The Court concluded that just because withholding registration does not censor or suppress speech outright, as the government argued, does not mean it does not run afoul of the First Amendment. Because §2(a) burdens allows some applicants to obtain the aforementioned benefits but denies those benefits to others on the basis of the expressive content of their trademarks, it is unconstitutional. Furthermore, §2(a)’s denial – or threat of denial – of these benefits creates a serious disincentive to continue use of a particular trademark, or to adopt a potentially scandalous, disparaging, or immoral trademark in the first place. §2(a) has also been criticized for its grant of substantial discretion to trademark examiners, and for its prohibition of trademarks that “may” disparage others. The combination of these two factors, the Court reasoned, render §2(a) hopelessly vague, a criticism that only heightens §2(a)’s First Amendment troubles.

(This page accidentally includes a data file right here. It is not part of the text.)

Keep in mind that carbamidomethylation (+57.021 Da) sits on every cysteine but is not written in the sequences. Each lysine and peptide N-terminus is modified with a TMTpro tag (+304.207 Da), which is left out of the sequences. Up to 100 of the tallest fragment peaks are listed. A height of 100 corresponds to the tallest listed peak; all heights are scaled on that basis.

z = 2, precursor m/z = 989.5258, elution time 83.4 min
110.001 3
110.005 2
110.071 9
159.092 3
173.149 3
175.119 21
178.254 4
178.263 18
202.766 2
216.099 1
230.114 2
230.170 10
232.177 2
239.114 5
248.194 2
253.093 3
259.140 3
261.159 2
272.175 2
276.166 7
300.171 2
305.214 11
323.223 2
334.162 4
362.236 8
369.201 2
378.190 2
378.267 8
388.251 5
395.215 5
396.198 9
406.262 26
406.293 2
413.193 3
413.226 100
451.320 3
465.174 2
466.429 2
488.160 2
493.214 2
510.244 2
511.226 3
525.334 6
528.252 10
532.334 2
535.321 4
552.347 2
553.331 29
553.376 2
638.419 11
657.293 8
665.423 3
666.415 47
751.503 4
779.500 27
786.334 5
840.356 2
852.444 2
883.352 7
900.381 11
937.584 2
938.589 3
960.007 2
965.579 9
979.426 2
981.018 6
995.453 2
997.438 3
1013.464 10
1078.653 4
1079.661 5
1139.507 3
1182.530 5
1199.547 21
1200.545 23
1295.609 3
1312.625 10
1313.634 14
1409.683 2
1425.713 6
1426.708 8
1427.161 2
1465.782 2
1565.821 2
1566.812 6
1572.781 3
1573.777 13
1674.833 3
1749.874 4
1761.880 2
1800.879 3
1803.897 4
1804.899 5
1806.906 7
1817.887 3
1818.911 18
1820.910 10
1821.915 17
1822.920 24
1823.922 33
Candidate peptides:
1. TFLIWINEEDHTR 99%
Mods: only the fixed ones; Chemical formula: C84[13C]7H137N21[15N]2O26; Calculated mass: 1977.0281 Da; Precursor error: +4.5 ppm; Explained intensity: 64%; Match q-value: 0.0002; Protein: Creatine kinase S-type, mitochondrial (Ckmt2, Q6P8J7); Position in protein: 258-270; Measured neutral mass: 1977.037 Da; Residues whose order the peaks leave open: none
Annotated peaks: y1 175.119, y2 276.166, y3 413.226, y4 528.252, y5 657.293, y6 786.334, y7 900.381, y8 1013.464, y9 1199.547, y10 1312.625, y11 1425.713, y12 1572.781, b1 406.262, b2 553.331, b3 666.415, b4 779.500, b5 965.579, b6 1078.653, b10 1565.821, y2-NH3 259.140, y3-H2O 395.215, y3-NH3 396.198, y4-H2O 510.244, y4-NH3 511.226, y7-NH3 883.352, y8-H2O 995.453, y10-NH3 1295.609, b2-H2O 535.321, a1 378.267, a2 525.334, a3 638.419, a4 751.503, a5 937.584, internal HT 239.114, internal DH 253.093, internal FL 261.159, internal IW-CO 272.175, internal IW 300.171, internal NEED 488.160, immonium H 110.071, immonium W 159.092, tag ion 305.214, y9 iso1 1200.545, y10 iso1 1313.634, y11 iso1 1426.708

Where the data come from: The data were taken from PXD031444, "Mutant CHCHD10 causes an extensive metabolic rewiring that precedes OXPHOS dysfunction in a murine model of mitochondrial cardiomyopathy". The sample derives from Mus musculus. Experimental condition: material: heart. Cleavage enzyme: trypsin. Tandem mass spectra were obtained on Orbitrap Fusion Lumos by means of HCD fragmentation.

Holding 2: Federal Trademark Registration is Not Government Speech
The Court concluded that “[s]se of a mark by its owner is clearly private speech.” Specifically, the Court held that a trademark’s purpose – to identify the source of goods – is antithetical to the notion that a trademark is somehow “tied” to the government. The government granting registration to both COCA COLA and PEPSI does not mean that the government is signaling its endorsement of one over the other, or prefers either to DEER PARK water. The Court held that when the government registers a trademark, the only message it conveys is that the mark is registered.